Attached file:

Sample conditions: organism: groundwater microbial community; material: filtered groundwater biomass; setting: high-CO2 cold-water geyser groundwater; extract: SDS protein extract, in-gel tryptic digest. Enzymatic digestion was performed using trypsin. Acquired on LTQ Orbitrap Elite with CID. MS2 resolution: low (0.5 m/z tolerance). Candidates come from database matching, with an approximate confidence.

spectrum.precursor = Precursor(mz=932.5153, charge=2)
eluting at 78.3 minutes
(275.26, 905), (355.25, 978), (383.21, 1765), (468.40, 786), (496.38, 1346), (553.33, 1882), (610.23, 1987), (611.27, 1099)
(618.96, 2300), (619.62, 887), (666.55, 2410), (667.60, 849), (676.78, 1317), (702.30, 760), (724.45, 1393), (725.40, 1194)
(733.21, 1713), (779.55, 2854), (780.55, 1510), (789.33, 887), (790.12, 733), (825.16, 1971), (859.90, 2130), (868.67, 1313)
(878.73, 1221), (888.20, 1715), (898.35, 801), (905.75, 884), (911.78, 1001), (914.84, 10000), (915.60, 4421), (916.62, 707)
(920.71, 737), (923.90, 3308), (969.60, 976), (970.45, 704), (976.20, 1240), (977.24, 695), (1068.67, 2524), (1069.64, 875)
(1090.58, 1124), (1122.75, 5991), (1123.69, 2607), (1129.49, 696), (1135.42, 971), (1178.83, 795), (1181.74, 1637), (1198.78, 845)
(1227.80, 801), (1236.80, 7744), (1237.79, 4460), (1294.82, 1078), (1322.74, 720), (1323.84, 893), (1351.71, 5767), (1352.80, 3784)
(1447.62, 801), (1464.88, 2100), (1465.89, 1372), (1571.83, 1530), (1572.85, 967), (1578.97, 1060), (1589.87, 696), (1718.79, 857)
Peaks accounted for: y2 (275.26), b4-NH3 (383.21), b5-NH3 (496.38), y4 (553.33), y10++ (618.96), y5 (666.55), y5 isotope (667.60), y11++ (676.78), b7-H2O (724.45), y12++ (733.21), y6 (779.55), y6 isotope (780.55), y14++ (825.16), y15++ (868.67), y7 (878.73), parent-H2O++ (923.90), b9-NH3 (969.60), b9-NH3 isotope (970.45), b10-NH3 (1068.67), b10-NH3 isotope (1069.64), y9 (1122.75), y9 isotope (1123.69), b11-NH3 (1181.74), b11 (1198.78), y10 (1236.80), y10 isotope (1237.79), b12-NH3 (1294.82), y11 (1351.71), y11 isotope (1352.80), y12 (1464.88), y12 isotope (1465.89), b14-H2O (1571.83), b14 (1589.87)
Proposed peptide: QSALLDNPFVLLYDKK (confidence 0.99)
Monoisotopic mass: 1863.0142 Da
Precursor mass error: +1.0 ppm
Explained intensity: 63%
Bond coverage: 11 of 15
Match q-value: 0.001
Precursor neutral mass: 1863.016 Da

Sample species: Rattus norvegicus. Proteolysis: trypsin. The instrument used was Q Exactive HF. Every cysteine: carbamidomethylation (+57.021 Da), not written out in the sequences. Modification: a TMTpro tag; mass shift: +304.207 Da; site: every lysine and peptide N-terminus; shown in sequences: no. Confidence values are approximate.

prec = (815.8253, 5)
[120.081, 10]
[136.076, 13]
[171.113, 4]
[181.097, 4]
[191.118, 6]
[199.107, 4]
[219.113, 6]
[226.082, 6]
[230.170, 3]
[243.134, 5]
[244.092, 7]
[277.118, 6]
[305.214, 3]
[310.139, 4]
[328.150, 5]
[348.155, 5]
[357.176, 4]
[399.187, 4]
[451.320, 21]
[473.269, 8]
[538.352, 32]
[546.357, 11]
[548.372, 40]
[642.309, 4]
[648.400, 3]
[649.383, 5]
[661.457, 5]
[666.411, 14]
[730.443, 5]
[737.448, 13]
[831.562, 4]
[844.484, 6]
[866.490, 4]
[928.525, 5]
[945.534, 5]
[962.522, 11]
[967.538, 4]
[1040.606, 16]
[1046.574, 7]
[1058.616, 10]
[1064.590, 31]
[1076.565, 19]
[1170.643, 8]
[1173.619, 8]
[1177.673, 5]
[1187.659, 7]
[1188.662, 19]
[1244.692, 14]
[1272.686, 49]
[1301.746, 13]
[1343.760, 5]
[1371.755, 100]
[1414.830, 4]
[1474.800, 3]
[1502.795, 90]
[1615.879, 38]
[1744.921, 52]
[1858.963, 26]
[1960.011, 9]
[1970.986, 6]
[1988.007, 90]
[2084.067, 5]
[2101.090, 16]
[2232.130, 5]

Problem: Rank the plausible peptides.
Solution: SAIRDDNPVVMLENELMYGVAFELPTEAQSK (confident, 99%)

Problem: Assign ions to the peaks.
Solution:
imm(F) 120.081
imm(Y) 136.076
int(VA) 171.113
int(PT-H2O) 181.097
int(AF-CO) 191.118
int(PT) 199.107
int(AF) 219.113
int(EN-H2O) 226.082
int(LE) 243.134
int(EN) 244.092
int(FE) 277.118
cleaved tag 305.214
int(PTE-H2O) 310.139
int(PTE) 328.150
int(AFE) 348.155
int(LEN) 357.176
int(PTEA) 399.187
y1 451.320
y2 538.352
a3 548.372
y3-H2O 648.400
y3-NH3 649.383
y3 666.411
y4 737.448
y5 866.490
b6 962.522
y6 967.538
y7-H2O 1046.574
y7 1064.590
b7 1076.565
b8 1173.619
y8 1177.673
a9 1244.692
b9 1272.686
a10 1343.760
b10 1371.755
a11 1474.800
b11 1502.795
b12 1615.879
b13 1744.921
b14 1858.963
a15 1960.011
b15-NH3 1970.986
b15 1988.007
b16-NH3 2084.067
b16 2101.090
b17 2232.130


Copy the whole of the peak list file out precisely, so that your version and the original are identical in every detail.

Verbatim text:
Sample conditions: organism: groundwater microbial community; material: filtered groundwater biomass; setting: high-CO2 cold-water geyser groundwater; extract: SDS protein extract, in-gel tryptic digest. Enzymatic digestion was performed using trypsin. Acquired on LTQ Orbitrap Elite with CID. MS2 resolution: low (0.5 m/z tolerance). Candidates come from database matching, with an approximate confidence.

spectrum.precursor = Precursor(mz=932.5153, charge=2)
eluting at 78.3 minutes
(275.26, 905), (355.25, 978), (383.21, 1765), (468.40, 786), (496.38, 1346), (553.33, 1882), (610.23, 1987), (611.27, 1099)
(618.96, 2300), (619.62, 887), (666.55, 2410), (667.60, 849), (676.78, 1317), (702.30, 760), (724.45, 1393), (725.40, 1194)
(733.21, 1713), (779.55, 2854), (780.55, 1510), (789.33, 887), (790.12, 733), (825.16, 1971), (859.90, 2130), (868.67, 1313)
(878.73, 1221), (888.20, 1715), (898.35, 801), (905.75, 884), (911.78, 1001), (914.84, 10000), (915.60, 4421), (916.62, 707)
(920.71, 737), (923.90, 3308), (969.60, 976), (970.45, 704), (976.20, 1240), (977.24, 695), (1068.67, 2524), (1069.64, 875)
(1090.58, 1124), (1122.75, 5991), (1123.69, 2607), (1129.49, 696), (1135.42, 971), (1178.83, 795), (1181.74, 1637), (1198.78, 845)
(1227.80, 801), (1236.80, 7744), (1237.79, 4460), (1294.82, 1078), (1322.74, 720), (1323.84, 893), (1351.71, 5767), (1352.80, 3784)
(1447.62, 801), (1464.88, 2100), (1465.89, 1372), (1571.83, 1530), (1572.85, 967), (1578.97, 1060), (1589.87, 696), (1718.79, 857)
Peaks accounted for: y2 (275.26), b4-NH3 (383.21), b5-NH3 (496.38), y4 (553.33), y10++ (618.96), y5 (666.55), y5 isotope (667.60), y11++ (676.78), b7-H2O (724.45), y12++ (733.21), y6 (779.55), y6 isotope (780.55), y14++ (825.16), y15++ (868.67), y7 (878.73), parent-H2O++ (923.90), b9-NH3 (969.60), b9-NH3 isotope (970.45), b10-NH3 (1068.67), b10-NH3 isotope (1069.64), y9 (1122.75), y9 isotope (1123.69), b11-NH3 (1181.74), b11 (1198.78), y10 (1236.80), y10 isotope (1237.79), b12-NH3 (1294.82), y11 (1351.71), y11 isotope (1352.80), y12 (1464.88), y12 isotope (1465.89), b14-H2O (1571.83), b14 (1589.87)
Proposed peptide: QSALLDNPFVLLYDKK (confidence 0.99)
Monoisotopic mass: 1863.0142 Da
Precursor mass error: +1.0 ppm
Explained intensity: 63%
Bond coverage: 11 of 15
Match q-value: 0.001
Precursor neutral mass: 1863.016 Da

Sample species: Rattus norvegicus. Proteolysis: trypsin. The instrument used was Q Exactive HF. Every cysteine: carbamidomethylation (+57.021 Da), not written out in the sequences. Modification: a TMTpro tag; mass shift: +304.207 Da; site: every lysine and peptide N-terminus; shown in sequences: no. Confidence values are approximate.

prec = (815.8253, 5)
[120.081, 10]
[136.076, 13]
[171.113, 4]
[181.097, 4]
[191.118, 6]
[199.107, 4]
[219.113, 6]
[226.082, 6]
[230.170, 3]
[243.134, 5]
[244.092, 7]
[277.118, 6]
[305.214, 3]
[310.139, 4]
[328.150, 5]
[348.155, 5]
[357.176, 4]
[399.187, 4]
[451.320, 21]
[473.269, 8]
[538.352, 32]
[546.357, 11]
[548.372, 40]
[642.309, 4]
[648.400, 3]
[649.383, 5]
[661.457, 5]
[666.411, 14]
[730.443, 5]
[737.448, 13]
[831.562, 4]
[844.484, 6]
[866.490, 4]
[928.525, 5]
[945.534, 5]
[962.522, 11]
[967.538, 4]
[1040.606, 16]
[1046.574, 7]
[1058.616, 10]
[1064.590, 31]
[1076.565, 19]
[1170.643, 8]
[1173.619, 8]
[1177.673, 5]
[1187.659, 7]
[1188.662, 19]
[1244.692, 14]
[1272.686, 49]
[1301.746, 13]
[1343.760, 5]
[1371.755, 100]
[1414.830, 4]
[1474.800, 3]
[1502.795, 90]
[1615.879, 38]
[1744.921, 52]
[1858.963, 26]
[1960.011, 9]
[1970.986, 6]
[1988.007, 90]
[2084.067, 5]
[2101.090, 16]
[2232.130, 5]

Problem: Rank the plausible peptides.
Solution: SAIRDDNPVVMLENELMYGVAFELPTEAQSK (confident, 99%)

Problem: Assign ions to the peaks.
Solution:
imm(F) 120.081
imm(Y) 136.076
int(VA) 171.113
int(PT-H2O) 181.097
int(AF-CO) 191.118
int(PT) 199.107
int(AF) 219.113
int(EN-H2O) 226.082
int(LE) 243.134
int(EN) 244.092
int(FE) 277.118
cleaved tag 305.214
int(PTE-H2O) 310.139
int(PTE) 328.150
int(AFE) 348.155
int(LEN) 357.176
int(PTEA) 399.187
y1 451.320
y2 538.352
a3 548.372
y3-H2O 648.400
y3-NH3 649.383
y3 666.411
y4 737.448
y5 866.490
b6 962.522
y6 967.538
y7-H2O 1046.574
y7 1064.590
b7 1076.565
b8 1173.619
y8 1177.673
a9 1244.692
b9 1272.686
a10 1343.760
b10 1371.755
a11 1474.800
b11 1502.795
b12 1615.879
b13 1744.921
b14 1858.963
a15 1960.011
b15-NH3 1970.986
b15 1988.007
b16-NH3 2084.067
b16 2101.090
b17 2232.130